Jim McGarrah answers questions about his new book A Temporary Sort of Peace: A Memoir of Vietnam, recently released by the Indiana Historical Society Press.
For many, the Vietnam War is still too fresh and too painful to read about or see in movies or on TV. What’s your experience with this?
I think a testament to these memories remaining fresh and painful for everyone concerned is the time lapse between when I returned from Vietnam in 1968 and when I actually began my career as a writer trying to come to terms with some of my ghosts in 1998. It took three decades and considerable therapy for PTSD (post-traumatic stress disorder) before I was willing to take on the frightening and often retraumatizing challenge of reflecting on what had happened to all of us in that generation.
How well do you think that movies, books, TV programs, etc. have done thus far in portraying the realities of that war?
There have been some brilliant books written on the subject, including poetry collections, but almost exclusively by people who have had firsthand experience with the Vietnam War. These are books that adhere to Tim O’Brien's famous adage: “you can tell a true war story by its uncompromising and absolute allegiance to obscenity and evil.”
Movies tend to drift away from that because we Americans like to see positive resolution in our Hollywood dramas. The good guy needs to win before we feel like we got our money’s worth and Hollywood caters to that shallowness; TV caters to it even more. Consequently, with those mediums the concern is often more economic success than honesty. There are exceptions. Born on the Fourth of July and Full Metal Jacket were both overwhelmingly real and honest. Apocalypse Now, which was also a great movie, may have been the most real because of its surreality--that vague shadow of existential malaise and then the blatant insanity that ran through every scene.
How have they misrepresented things?
One has only to watch Rambo or any of Chuck Norris’ Vietnam movies to understand the answer to that question. One Vietnam veteran is not equal to 50 other men. Rifles do run out of ammunition. American grenades don’t blow up bad guys and leave innocent people alone.
The Vietnam War was part of a political agenda and, as an exercise in “flexible” warfare, had nothing to do with patriotism or justice, as the movies and some books might lead you to believe. As a matter of fact, that may be the most tragic misrepresentation because it makes it easier for politicians to manipulate the public into new wars, like Iraq.
You say that “the jungles of Vietnam, the one place where life was at its best and worst simultaneously every minute of every day.” Briefly explain that sentiment.
There really is no brief answer to that question. It’s a complex and guilt-ridden psychological fact. We are taught that killing is wrong and every fiber of our consciousness rebels against that act. On the other hand, a firefight that a soldier lives through often brings a high, an adrenalin rush that creates a subconscious, sometimes addictive, feeling of euphoria. It’s hard to lie to yourself and not admit it’s one of the greatest physical sensations you’ve ever had. So, when you live through a firefight in which others die, you’re psyche is horribly conflicted with both guilt and joy-–the best and worst of life at the same time.
Has writing this book and going back to Vietnam been healing for you? Has it given you peace?
As the title indicates, there is nothing for combat veterans other than a temporary peace, an island of respite that lets your mind rest from time to time from itself. In that regard, the book and the trip both allowed me some rest at the completion of each.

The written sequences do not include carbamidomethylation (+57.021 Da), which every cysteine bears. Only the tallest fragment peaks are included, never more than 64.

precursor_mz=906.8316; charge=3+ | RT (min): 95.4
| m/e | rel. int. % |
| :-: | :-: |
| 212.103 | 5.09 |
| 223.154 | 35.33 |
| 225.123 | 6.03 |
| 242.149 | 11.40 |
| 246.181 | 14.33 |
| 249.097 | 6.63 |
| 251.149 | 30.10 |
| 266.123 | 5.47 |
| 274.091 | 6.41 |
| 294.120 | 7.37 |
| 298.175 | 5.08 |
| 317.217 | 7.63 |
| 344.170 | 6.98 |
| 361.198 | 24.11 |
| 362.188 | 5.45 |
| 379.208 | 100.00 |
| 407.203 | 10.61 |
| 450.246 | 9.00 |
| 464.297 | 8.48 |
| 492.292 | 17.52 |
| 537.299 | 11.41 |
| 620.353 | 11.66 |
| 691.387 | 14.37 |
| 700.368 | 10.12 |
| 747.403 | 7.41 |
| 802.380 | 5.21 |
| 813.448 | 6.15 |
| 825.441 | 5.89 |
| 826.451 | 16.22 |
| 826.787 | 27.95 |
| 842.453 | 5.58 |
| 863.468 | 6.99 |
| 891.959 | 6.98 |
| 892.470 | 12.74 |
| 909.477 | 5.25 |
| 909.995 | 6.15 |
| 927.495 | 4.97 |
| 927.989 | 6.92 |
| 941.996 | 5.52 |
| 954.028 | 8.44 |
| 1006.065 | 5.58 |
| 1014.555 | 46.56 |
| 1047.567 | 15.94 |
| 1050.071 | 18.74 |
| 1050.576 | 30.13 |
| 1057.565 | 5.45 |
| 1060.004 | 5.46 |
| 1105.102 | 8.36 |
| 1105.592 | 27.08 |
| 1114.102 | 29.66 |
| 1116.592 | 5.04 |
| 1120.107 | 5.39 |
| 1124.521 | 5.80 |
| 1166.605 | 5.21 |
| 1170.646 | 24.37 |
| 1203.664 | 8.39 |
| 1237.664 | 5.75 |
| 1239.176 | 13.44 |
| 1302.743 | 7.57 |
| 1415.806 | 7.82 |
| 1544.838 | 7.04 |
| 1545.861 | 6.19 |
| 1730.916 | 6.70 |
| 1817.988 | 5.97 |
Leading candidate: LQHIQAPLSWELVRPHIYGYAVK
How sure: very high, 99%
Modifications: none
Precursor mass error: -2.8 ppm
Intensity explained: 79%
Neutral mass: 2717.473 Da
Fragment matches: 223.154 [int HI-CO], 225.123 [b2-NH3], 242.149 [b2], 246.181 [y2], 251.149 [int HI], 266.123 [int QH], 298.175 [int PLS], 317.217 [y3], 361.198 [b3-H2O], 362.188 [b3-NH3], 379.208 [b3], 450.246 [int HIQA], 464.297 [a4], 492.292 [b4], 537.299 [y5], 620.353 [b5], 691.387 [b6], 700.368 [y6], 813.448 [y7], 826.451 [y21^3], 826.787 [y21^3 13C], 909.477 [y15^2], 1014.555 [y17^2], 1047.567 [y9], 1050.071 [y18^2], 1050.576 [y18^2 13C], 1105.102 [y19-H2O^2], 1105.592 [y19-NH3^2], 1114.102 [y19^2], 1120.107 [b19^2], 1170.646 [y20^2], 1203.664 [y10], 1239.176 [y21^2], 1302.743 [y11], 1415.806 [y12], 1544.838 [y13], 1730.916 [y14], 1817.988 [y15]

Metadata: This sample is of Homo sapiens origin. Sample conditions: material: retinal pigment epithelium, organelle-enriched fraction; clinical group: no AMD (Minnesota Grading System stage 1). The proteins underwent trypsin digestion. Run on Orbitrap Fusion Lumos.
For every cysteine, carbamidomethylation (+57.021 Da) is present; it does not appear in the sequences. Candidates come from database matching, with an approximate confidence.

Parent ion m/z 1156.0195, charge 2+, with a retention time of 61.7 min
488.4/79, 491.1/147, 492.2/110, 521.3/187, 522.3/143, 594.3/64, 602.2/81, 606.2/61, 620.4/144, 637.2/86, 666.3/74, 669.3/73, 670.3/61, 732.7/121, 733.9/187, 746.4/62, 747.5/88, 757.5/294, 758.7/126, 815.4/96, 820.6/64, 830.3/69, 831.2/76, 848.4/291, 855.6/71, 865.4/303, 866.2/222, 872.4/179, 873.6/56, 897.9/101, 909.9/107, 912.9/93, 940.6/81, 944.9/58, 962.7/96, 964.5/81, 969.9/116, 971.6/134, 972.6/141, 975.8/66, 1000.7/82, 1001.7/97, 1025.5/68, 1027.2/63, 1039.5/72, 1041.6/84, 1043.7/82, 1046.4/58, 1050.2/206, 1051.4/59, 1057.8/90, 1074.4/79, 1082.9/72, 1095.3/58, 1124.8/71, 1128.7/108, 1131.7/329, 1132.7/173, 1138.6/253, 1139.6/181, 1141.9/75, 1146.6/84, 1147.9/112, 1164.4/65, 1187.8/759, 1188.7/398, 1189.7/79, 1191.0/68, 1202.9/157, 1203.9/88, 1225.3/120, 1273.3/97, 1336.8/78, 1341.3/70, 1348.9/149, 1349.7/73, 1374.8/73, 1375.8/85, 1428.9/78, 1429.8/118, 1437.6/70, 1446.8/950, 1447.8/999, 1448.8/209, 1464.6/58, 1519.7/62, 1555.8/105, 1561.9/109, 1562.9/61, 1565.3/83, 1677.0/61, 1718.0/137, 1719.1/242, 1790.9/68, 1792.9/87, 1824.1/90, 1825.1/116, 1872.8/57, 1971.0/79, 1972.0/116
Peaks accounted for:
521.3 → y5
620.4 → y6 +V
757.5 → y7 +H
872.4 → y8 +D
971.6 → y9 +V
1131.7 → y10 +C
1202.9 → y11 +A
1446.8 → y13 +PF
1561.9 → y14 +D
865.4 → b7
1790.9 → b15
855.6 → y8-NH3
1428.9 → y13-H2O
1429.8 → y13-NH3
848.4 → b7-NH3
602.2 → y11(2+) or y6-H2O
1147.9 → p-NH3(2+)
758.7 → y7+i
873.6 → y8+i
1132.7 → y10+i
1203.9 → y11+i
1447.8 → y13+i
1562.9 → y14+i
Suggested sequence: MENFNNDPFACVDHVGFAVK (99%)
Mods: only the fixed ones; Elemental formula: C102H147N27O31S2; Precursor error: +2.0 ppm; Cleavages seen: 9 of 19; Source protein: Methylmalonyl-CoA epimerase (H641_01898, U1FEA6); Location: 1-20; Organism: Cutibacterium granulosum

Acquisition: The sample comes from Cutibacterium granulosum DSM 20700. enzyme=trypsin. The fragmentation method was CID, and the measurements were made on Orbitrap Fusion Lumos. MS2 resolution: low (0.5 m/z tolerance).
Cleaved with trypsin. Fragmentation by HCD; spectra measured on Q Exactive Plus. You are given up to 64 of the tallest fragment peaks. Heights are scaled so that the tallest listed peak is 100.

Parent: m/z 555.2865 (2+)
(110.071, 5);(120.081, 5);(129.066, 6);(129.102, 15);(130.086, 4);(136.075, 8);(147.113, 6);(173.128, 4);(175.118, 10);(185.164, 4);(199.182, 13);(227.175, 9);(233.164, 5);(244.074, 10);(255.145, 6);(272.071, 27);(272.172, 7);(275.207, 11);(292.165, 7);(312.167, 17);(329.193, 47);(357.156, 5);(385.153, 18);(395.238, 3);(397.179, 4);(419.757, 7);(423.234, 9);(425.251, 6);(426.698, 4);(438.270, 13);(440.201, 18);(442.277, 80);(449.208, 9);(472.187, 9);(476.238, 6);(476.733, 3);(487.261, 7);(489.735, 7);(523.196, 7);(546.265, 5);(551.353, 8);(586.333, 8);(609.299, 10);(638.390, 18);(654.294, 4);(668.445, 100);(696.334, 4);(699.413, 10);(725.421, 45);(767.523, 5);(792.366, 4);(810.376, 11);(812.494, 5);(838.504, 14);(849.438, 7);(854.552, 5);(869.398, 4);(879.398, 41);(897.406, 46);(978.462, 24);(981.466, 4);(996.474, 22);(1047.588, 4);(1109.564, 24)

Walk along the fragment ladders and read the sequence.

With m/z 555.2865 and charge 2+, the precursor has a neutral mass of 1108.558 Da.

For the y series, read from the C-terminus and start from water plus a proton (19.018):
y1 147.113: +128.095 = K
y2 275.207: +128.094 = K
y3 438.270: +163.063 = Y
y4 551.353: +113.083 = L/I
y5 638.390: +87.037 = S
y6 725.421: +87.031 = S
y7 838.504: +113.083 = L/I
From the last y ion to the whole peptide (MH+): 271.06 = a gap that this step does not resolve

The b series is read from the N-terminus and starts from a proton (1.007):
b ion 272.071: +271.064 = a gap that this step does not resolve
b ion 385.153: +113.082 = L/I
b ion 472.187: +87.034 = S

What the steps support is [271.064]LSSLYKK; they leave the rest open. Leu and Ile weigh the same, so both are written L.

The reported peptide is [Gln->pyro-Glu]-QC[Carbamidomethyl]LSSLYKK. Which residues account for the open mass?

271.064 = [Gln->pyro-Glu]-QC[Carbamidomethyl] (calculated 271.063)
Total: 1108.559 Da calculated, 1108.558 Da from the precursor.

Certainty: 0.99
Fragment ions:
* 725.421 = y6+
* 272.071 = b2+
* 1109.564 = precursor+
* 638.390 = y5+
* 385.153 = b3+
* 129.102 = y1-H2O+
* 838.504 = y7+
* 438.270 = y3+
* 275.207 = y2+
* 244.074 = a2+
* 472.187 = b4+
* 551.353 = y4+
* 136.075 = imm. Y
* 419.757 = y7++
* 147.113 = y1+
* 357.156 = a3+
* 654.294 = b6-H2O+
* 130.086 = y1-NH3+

What is your greatest hope for what people will take away from reading this book?
I hope that people will take away from this book how easy it is in our society to manipulate support for dubious causes and that we all, as free citizens, need to demand more accountability from our leaders when they sacrifice our only treasure, the young. But, that we also need to demand more from ourselves in terms of critical thinking about issues before we allow politicians to send our children to war. War has always got to be the very last option on the table when countries have differences. Too often, it’s been the first.
Friday, August 31, 2007
Interview for After Shocks Blog:
How did you come to write this poem March Is the Cruelest Month?
Actually, that’s an interesting way of putting it. I don’t really come to poems, they come to me. I’m very disciplined about revising and editing once I get some content on the page, but initially a word, an image, sometimes even a phrase will pop into my head. What I come to is life. If you put yourself into circumstances, if you take some emotional risks, if you allow yourself to experience life, then poems come to you. The particular poem “Peace” came to me because I was willing to return to Vietnam and confront some old demons. The poem “March Is the Cruelest Month” came to me because I had created those demons.
How did writing this poem affect your recovery?
There is a cathartic effect in writing, but because my writing is so often autobiographical in nature I sometimes go through the trauma of the experience itself all over again in my mind before that sense of liberation from the memory arrives. When I first started writing about my experiences in war, I wasn’t aware of this phenomenon and it caused me some emotional difficulties. Over the years, I’ve learned what to expect when dealing with this particular subject matter and I keep myself in check better.
Can you tell us something about your process of writing that helped this poem come to life?
Years ago, I wrote constantly in journals, whatever came to mind whenever it came there. I explored sensory input, memory, associative logic until I had stacks of journals. It’s become a habit when I start a new project to go back and read those journal entries and I often retrieve ideas, phrases, images, and themes from them. In the case of “March is the Cruelest Month” I discovered an old line from a T.S. Eliot poem that I had written on a page of a journal that was about ten years old. It read – April is the cruelest month – and beside that quote, the scribbled words not for me.